In Virginia's 5th Congressional District, incumbent freshman Democrat Tom Perriello, elected in 2008 as part of the Barack Obama wave, was defeated by Virginia state Sen. Robert Hurt whose campaign slogan was "A Proven Conservative with Virginia Values."
This district was one of the most hotly contested and closely watched House races in the nation, featuring a last minute campaign visit by President Obama. Hurt, who served three terms in the Virginia House before being elected to the state Senate in 2006, stressed Perriello's support of the Obama agenda throughout the campaign.
From the courthouse steps in Chatham, his hometown, Hurt told his supporters "the hard work" begins Wednesday. "It's now our time to make sure that we continue to hold our leaders accountable to the people." He also said he intends to go to Congress to make a difference, and said "I believe that our greatest days are to come."
Perriello was a favorite of the president who singled him out as being especially courageous for his support of health care and other Democratic agenda items including the stimulus and cap-and-trade. Educated at Yale as both an undergrad and a law school student, the 35-year-old Perriello was picked in Washingtonian magazine's "Best and Worst of Congress" poll this fall as the No. 1 "Surprise Standout" in the House.
Obama traveled to Charlottesville on Friday to make an appearance for the freshman Democrat at the University of Virginia, and was effusive in his praise calling Perriello a congressman of integrity and courage.
"In this day and age, let's face it, political courage is hard to come by. The easiest thing to do, especially when you're a first-term congressman, the easiest thing to do is make your decisions based on the polls. You put your fingers up to the wind, you check which way the political wind is blowing before you cast every vote. That's how a lot of folks think they should do their jobs in Washington. And that's not who Tom is. He did not go to Washington to do what was easy, to do what was popular. He went to do what was right. And now the lobbyists and the special interests are going after him. We always say we want integrity from our elected officials. And you know what, this is a test case right here in Charlottesville because this man has integrity," said Obama.
Perriello, who has a somewhat combative and forthright style, did not run away from his support for most of the Obama/Democratic agenda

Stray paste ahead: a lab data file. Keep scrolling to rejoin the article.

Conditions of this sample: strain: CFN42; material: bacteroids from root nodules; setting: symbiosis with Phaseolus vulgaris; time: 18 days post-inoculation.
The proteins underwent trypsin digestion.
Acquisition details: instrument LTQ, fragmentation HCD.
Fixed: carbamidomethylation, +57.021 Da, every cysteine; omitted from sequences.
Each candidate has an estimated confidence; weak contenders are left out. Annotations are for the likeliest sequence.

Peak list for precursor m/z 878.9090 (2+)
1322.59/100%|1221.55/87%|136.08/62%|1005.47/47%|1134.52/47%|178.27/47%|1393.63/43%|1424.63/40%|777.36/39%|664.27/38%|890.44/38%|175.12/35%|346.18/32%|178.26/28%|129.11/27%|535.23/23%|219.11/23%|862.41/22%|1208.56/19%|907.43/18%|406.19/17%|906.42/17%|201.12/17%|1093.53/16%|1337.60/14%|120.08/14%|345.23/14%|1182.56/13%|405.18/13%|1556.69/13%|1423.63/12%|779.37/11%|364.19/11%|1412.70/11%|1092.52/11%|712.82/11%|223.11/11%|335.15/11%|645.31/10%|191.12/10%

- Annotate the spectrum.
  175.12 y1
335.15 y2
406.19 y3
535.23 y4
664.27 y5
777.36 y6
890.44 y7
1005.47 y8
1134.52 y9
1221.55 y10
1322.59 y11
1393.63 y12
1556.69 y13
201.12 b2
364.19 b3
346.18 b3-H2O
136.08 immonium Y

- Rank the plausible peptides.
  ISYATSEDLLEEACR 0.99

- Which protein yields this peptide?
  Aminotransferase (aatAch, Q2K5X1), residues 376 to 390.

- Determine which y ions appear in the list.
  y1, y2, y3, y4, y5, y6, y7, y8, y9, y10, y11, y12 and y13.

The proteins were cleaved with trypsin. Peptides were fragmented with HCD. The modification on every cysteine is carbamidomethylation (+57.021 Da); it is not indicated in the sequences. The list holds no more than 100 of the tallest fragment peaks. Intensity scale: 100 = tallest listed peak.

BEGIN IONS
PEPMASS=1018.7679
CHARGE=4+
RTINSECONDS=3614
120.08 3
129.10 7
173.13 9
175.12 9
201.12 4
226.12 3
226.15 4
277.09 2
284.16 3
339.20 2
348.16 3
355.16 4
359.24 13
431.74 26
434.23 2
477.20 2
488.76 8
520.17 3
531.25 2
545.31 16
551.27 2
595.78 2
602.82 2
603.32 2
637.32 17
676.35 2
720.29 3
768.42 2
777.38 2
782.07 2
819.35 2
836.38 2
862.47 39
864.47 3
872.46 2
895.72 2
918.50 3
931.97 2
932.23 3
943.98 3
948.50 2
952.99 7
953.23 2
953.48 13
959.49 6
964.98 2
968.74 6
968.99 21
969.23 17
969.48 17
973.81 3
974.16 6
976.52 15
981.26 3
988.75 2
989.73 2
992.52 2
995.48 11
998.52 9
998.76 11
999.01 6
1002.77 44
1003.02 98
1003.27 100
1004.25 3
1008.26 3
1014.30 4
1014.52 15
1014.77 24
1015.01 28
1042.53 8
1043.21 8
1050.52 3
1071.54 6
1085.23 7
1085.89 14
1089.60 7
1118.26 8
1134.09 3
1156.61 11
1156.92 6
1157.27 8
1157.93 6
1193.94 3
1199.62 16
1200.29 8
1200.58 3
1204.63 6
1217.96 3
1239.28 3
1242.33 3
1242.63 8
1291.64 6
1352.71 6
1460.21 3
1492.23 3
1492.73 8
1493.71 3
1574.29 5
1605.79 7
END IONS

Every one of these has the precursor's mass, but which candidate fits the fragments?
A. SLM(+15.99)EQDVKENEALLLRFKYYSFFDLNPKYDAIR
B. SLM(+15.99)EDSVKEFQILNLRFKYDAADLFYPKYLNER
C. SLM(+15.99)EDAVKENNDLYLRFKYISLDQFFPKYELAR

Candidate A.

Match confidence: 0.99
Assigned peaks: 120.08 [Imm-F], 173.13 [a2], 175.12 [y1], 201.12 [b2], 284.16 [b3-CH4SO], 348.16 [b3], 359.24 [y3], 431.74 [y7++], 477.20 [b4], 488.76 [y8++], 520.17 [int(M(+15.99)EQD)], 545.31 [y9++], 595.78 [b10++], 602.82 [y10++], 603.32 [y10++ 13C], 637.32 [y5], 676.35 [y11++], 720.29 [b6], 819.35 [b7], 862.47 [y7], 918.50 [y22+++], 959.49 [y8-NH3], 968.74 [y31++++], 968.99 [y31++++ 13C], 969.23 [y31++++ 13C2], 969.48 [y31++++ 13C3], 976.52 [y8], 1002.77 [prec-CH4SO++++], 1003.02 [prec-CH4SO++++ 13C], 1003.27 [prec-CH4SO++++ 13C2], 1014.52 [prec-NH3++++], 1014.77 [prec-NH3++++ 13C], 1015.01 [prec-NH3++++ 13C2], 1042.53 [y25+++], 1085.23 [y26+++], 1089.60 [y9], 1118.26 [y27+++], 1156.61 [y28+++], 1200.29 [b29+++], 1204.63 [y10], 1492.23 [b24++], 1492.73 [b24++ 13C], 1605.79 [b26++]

. However, he did differ
with the Administration's economic policies calling several months ago for Treasury Secretary Timothy Geithner and chief Obama economic adviser Lawrence Summers to be fired.
He also diverged on issues like tobacco and farming support that are important to his district. He supports gun rights
and was one of the few Democrats endorsed by the National Rifle Association this year. He also voted for the anti-abortion Stupak Amendment to the health care bill.
Virginia's 5th District is extremely diverse, from the highly educated and relatively affluent Charlottesville, home of the University of Virginia and many wealthy retirees, to extremely poor rural towns like Martinsville, which has lost 12,000 jobs over the past few decades and has a 20 percent unemployment rate.
The district covers all or part of 18 counties, making it the state's largest district with an area of almost 9,000 square miles, larger than the state of New Jersey.
It is a conservative district that has voted for Republicans for president in recent elections. Perriello
defeated Republican incumbent Congressman Virgil Goode by a mere 727 votes, one of the closest elections in the nation in 2008. McCain carried the district over Obama 51-48% and in the previous two presidential elections, George W. Bush won here.
In his television ads, Hurt said that he would fight tax increases, stop Washington's spending and start creating jobs. Hurt was viewed as the GOP establishment candidate in the Republican primary and was not enthusiastically supported by the Tea Party movement. But Hurt won the Republican nomination with 48 percent of the vote, easily defeating six other candidates.